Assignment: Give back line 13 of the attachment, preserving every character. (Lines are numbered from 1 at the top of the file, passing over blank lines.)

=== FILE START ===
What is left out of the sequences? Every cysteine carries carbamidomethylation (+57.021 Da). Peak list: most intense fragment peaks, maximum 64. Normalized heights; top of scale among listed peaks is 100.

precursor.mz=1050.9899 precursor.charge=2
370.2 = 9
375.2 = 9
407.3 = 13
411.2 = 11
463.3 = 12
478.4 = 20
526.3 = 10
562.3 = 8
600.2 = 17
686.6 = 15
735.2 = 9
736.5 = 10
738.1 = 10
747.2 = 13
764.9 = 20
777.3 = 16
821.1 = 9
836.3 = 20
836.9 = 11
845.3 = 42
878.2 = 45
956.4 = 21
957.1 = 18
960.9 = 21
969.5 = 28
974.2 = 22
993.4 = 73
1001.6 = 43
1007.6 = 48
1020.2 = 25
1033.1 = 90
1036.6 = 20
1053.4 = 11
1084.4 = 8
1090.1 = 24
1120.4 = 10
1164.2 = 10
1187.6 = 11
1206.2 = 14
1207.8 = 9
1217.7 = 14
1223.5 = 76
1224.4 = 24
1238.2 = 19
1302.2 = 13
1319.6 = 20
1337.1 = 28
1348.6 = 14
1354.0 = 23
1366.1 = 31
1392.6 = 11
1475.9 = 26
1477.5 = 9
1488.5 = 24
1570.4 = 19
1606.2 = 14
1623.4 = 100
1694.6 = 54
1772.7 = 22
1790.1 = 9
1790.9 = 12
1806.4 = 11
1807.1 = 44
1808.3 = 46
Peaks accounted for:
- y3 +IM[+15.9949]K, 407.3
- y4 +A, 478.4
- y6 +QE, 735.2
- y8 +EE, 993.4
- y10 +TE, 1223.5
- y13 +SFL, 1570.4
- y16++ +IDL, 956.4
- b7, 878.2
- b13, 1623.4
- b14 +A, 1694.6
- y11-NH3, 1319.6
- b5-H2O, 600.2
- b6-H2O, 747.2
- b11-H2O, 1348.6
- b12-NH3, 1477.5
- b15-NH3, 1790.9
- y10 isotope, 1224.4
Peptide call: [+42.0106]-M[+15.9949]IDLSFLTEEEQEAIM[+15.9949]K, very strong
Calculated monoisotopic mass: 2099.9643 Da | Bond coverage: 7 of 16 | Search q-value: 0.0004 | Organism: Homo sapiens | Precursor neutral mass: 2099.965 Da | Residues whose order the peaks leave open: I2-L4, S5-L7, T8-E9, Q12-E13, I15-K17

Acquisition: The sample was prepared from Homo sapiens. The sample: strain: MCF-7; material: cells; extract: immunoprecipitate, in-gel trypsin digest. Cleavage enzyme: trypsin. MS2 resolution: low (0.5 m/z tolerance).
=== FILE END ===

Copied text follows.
735.2 = 9